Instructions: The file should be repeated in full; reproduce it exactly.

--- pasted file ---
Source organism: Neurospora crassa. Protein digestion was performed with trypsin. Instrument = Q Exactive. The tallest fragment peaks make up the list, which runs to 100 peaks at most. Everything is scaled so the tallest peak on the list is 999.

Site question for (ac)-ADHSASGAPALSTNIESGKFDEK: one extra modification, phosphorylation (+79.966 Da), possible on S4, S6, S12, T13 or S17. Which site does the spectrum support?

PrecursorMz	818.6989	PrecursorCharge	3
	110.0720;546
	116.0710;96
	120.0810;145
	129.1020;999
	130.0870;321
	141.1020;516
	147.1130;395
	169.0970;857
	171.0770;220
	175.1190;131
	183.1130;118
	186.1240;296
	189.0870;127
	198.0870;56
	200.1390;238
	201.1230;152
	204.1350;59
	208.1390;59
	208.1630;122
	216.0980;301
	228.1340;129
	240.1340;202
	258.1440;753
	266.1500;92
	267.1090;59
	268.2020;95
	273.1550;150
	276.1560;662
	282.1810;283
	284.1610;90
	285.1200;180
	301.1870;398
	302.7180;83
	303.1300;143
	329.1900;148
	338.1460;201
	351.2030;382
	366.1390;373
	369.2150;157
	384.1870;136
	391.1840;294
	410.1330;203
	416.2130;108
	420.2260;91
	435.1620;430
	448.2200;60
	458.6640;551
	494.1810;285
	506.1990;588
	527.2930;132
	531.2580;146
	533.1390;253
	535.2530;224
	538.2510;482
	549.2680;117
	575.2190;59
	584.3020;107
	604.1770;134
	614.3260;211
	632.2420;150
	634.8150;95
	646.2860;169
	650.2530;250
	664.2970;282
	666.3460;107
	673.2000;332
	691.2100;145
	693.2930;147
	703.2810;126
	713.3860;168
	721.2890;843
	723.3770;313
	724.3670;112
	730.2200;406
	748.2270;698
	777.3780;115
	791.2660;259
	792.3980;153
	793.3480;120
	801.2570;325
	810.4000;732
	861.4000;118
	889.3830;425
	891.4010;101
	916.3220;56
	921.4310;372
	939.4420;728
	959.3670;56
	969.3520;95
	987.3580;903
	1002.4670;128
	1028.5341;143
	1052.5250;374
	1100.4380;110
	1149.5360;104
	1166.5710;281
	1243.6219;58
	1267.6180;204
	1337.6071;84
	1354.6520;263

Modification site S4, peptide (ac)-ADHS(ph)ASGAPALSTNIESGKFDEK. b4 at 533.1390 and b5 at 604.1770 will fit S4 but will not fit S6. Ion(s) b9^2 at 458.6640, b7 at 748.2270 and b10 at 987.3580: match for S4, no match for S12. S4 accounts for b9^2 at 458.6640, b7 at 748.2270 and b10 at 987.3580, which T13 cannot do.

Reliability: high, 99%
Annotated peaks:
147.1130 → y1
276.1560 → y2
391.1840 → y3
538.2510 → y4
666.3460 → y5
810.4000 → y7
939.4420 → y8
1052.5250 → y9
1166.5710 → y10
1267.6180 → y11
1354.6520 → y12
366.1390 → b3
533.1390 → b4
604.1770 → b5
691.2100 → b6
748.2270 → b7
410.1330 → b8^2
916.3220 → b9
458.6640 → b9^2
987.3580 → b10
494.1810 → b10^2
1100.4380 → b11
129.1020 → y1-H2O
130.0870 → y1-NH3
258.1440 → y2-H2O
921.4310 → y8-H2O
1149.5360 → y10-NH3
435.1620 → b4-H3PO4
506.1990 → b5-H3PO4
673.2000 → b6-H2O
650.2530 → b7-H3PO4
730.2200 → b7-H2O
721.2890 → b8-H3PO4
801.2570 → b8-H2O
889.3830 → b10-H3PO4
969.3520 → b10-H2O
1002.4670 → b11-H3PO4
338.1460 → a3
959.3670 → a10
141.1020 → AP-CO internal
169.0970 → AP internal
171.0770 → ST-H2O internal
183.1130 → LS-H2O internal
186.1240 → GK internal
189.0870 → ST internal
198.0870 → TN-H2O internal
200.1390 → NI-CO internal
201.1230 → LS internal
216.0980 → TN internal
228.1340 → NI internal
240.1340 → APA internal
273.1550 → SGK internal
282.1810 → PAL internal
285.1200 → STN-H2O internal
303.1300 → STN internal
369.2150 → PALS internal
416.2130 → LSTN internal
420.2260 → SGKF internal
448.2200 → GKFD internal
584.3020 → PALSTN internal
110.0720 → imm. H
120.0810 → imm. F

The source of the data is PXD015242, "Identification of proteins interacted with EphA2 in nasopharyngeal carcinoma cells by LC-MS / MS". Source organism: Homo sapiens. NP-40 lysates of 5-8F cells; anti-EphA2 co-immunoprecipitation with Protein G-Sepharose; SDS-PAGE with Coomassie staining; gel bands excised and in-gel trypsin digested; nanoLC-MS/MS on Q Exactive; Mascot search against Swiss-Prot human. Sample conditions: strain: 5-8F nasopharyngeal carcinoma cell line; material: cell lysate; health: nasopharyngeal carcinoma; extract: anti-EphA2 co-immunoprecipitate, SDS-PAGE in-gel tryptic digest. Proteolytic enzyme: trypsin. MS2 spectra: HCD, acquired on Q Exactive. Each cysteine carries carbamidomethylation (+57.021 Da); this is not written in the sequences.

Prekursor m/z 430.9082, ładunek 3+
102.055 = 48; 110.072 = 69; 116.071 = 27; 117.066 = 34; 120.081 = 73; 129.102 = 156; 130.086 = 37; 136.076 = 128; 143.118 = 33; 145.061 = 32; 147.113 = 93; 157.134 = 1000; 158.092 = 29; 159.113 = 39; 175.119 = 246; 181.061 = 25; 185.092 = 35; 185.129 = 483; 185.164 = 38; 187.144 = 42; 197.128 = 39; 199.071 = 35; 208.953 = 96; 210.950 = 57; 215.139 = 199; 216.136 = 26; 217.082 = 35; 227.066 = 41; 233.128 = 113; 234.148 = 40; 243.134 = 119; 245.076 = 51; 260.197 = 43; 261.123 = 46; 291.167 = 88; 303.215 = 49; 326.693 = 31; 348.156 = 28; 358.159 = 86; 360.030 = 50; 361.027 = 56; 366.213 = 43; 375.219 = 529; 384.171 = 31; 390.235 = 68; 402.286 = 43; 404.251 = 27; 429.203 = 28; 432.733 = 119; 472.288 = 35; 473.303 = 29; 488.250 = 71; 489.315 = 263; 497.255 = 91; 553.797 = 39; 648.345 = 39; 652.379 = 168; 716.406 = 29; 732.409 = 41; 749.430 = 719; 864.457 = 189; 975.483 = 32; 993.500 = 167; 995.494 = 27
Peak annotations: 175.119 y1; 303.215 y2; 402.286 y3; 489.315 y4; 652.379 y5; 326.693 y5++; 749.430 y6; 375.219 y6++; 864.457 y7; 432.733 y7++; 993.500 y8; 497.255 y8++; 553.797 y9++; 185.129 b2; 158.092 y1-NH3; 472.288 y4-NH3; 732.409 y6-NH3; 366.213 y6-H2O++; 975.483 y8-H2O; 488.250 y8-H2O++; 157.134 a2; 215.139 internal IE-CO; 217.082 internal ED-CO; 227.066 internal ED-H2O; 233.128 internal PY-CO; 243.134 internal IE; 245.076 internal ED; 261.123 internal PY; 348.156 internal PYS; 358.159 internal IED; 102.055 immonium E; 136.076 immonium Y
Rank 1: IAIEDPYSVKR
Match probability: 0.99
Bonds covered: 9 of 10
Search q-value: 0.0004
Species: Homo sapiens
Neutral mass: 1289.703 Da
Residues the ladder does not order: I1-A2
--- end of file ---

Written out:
Source organism: Neurospora crassa. Protein digestion was performed with trypsin. Instrument = Q Exactive. The tallest fragment peaks make up the list, which runs to 100 peaks at most. Everything is scaled so the tallest peak on the list is 999.

Site question for (ac)-ADHSASGAPALSTNIESGKFDEK: one extra modification, phosphorylation (+79.966 Da), possible on S4, S6, S12, T13 or S17. Which site does the spectrum support?

PrecursorMz	818.6989	PrecursorCharge	3
	110.0720;546
	116.0710;96
	120.0810;145
	129.1020;999
	130.0870;321
	141.1020;516
	147.1130;395
	169.0970;857
	171.0770;220
	175.1190;131
	183.1130;118
	186.1240;296
	189.0870;127
	198.0870;56
	200.1390;238
	201.1230;152
	204.1350;59
	208.1390;59
	208.1630;122
	216.0980;301
	228.1340;129
	240.1340;202
	258.1440;753
	266.1500;92
	267.1090;59
	268.2020;95
	273.1550;150
	276.1560;662
	282.1810;283
	284.1610;90
	285.1200;180
	301.1870;398
	302.7180;83
	303.1300;143
	329.1900;148
	338.1460;201
	351.2030;382
	366.1390;373
	369.2150;157
	384.1870;136
	391.1840;294
	410.1330;203
	416.2130;108
	420.2260;91
	435.1620;430
	448.2200;60
	458.6640;551
	494.1810;285
	506.1990;588
	527.2930;132
	531.2580;146
	533.1390;253
	535.2530;224
	538.2510;482
	549.2680;117
	575.2190;59
	584.3020;107
	604.1770;134
	614.3260;211
	632.2420;150
	634.8150;95
	646.2860;169
	650.2530;250
	664.2970;282
	666.3460;107
	673.2000;332
	691.2100;145
	693.2930;147
	703.2810;126
	713.3860;168
	721.2890;843
	723.3770;313
	724.3670;112
	730.2200;406
	748.2270;698
	777.3780;115
	791.2660;259
	792.3980;153
	793.3480;120
	801.2570;325
	810.4000;732
	861.4000;118
	889.3830;425
	891.4010;101
	916.3220;56
	921.4310;372
	939.4420;728
	959.3670;56
	969.3520;95
	987.3580;903
	1002.4670;128
	1028.5341;143
	1052.5250;374
	1100.4380;110
	1149.5360;104
	1166.5710;281
	1243.6219;58
	1267.6180;204
	1337.6071;84
	1354.6520;263

Modification site S4, peptide (ac)-ADHS(ph)ASGAPALSTNIESGKFDEK. b4 at 533.1390 and b5 at 604.1770 will fit S4 but will not fit S6. Ion(s) b9^2 at 458.6640, b7 at 748.2270 and b10 at 987.3580: match for S4, no match for S12. S4 accounts for b9^2 at 458.6640, b7 at 748.2270 and b10 at 987.3580, which T13 cannot do.

Reliability: high, 99%
Annotated peaks:
147.1130 → y1
276.1560 → y2
391.1840 → y3
538.2510 → y4
666.3460 → y5
810.4000 → y7
939.4420 → y8
1052.5250 → y9
1166.5710 → y10
1267.6180 → y11
1354.6520 → y12
366.1390 → b3
533.1390 → b4
604.1770 → b5
691.2100 → b6
748.2270 → b7
410.1330 → b8^2
916.3220 → b9
458.6640 → b9^2
987.3580 → b10
494.1810 → b10^2
1100.4380 → b11
129.1020 → y1-H2O
130.0870 → y1-NH3
258.1440 → y2-H2O
921.4310 → y8-H2O
1149.5360 → y10-NH3
435.1620 → b4-H3PO4
506.1990 → b5-H3PO4
673.2000 → b6-H2O
650.2530 → b7-H3PO4
730.2200 → b7-H2O
721.2890 → b8-H3PO4
801.2570 → b8-H2O
889.3830 → b10-H3PO4
969.3520 → b10-H2O
1002.4670 → b11-H3PO4
338.1460 → a3
959.3670 → a10
141.1020 → AP-CO internal
169.0970 → AP internal
171.0770 → ST-H2O internal
183.1130 → LS-H2O internal
186.1240 → GK internal
189.0870 → ST internal
198.0870 → TN-H2O internal
200.1390 → NI-CO internal
201.1230 → LS internal
216.0980 → TN internal
228.1340 → NI internal
240.1340 → APA internal
273.1550 → SGK internal
282.1810 → PAL internal
285.1200 → STN-H2O internal
303.1300 → STN internal
369.2150 → PALS internal
416.2130 → LSTN internal
420.2260 → SGKF internal
448.2200 → GKFD internal
584.3020 → PALSTN internal
110.0720 → imm. H
120.0810 → imm. F

The source of the data is PXD015242, "Identification of proteins interacted with EphA2 in nasopharyngeal carcinoma cells by LC-MS / MS". Source organism: Homo sapiens. NP-40 lysates of 5-8F cells; anti-EphA2 co-immunoprecipitation with Protein G-Sepharose; SDS-PAGE with Coomassie staining; gel bands excised and in-gel trypsin digested; nanoLC-MS/MS on Q Exactive; Mascot search against Swiss-Prot human. Sample conditions: strain: 5-8F nasopharyngeal carcinoma cell line; material: cell lysate; health: nasopharyngeal carcinoma; extract: anti-EphA2 co-immunoprecipitate, SDS-PAGE in-gel tryptic digest. Proteolytic enzyme: trypsin. MS2 spectra: HCD, acquired on Q Exactive. Each cysteine carries carbamidomethylation (+57.021 Da); this is not written in the sequences.

Prekursor m/z 430.9082, ładunek 3+
102.055 = 48; 110.072 = 69; 116.071 = 27; 117.066 = 34; 120.081 = 73; 129.102 = 156; 130.086 = 37; 136.076 = 128; 143.118 = 33; 145.061 = 32; 147.113 = 93; 157.134 = 1000; 158.092 = 29; 159.113 = 39; 175.119 = 246; 181.061 = 25; 185.092 = 35; 185.129 = 483; 185.164 = 38; 187.144 = 42; 197.128 = 39; 199.071 = 35; 208.953 = 96; 210.950 = 57; 215.139 = 199; 216.136 = 26; 217.082 = 35; 227.066 = 41; 233.128 = 113; 234.148 = 40; 243.134 = 119; 245.076 = 51; 260.197 = 43; 261.123 = 46; 291.167 = 88; 303.215 = 49; 326.693 = 31; 348.156 = 28; 358.159 = 86; 360.030 = 50; 361.027 = 56; 366.213 = 43; 375.219 = 529; 384.171 = 31; 390.235 = 68; 402.286 = 43; 404.251 = 27; 429.203 = 28; 432.733 = 119; 472.288 = 35; 473.303 = 29; 488.250 = 71; 489.315 = 263; 497.255 = 91; 553.797 = 39; 648.345 = 39; 652.379 = 168; 716.406 = 29; 732.409 = 41; 749.430 = 719; 864.457 = 189; 975.483 = 32; 993.500 = 167; 995.494 = 27
Peak annotations: 175.119 y1; 303.215 y2; 402.286 y3; 489.315 y4; 652.379 y5; 326.693 y5++; 749.430 y6; 375.219 y6++; 864.457 y7; 432.733 y7++; 993.500 y8; 497.255 y8++; 553.797 y9++; 185.129 b2; 158.092 y1-NH3; 472.288 y4-NH3; 732.409 y6-NH3; 366.213 y6-H2O++; 975.483 y8-H2O; 488.250 y8-H2O++; 157.134 a2; 215.139 internal IE-CO; 217.082 internal ED-CO; 227.066 internal ED-H2O; 233.128 internal PY-CO; 243.134 internal IE; 245.076 internal ED; 261.123 internal PY; 348.156 internal PYS; 358.159 internal IED; 102.055 immonium E; 136.076 immonium Y
Rank 1: IAIEDPYSVKR
Match probability: 0.99
Bonds covered: 9 of 10
Search q-value: 0.0004
Species: Homo sapiens
Neutral mass: 1289.703 Da
Residues the ladder does not order: I1-A2